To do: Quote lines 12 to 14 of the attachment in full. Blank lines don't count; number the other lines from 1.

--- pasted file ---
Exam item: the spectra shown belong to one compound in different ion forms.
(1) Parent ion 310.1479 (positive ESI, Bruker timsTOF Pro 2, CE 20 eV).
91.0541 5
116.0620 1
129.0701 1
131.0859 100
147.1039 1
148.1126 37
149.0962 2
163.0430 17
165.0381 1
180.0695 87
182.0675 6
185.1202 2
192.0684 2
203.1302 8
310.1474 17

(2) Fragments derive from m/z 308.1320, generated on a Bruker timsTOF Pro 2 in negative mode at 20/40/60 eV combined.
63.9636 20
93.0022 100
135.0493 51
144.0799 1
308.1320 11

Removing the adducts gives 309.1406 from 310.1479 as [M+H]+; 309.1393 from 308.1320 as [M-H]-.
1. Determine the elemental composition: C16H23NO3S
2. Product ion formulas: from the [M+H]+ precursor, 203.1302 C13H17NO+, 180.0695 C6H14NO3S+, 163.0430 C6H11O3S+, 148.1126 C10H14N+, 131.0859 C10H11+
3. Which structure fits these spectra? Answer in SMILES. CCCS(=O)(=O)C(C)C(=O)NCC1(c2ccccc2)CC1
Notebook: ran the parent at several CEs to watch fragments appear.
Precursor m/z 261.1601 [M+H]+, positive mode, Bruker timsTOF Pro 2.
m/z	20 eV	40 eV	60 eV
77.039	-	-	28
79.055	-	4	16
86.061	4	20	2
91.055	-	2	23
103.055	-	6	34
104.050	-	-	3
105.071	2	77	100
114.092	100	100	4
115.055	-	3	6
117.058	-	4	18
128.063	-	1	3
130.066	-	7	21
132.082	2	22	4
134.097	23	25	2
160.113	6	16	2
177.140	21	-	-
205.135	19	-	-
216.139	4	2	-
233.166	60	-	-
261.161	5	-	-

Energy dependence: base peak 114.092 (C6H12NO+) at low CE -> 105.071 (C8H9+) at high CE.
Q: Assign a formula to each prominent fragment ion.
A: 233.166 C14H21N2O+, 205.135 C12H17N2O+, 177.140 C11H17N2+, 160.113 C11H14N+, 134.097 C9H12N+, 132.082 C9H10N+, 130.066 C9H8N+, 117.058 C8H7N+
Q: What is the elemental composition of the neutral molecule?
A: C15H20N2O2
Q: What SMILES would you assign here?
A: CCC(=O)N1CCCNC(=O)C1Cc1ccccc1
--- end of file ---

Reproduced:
180.0695 87
182.0675 6
185.1202 2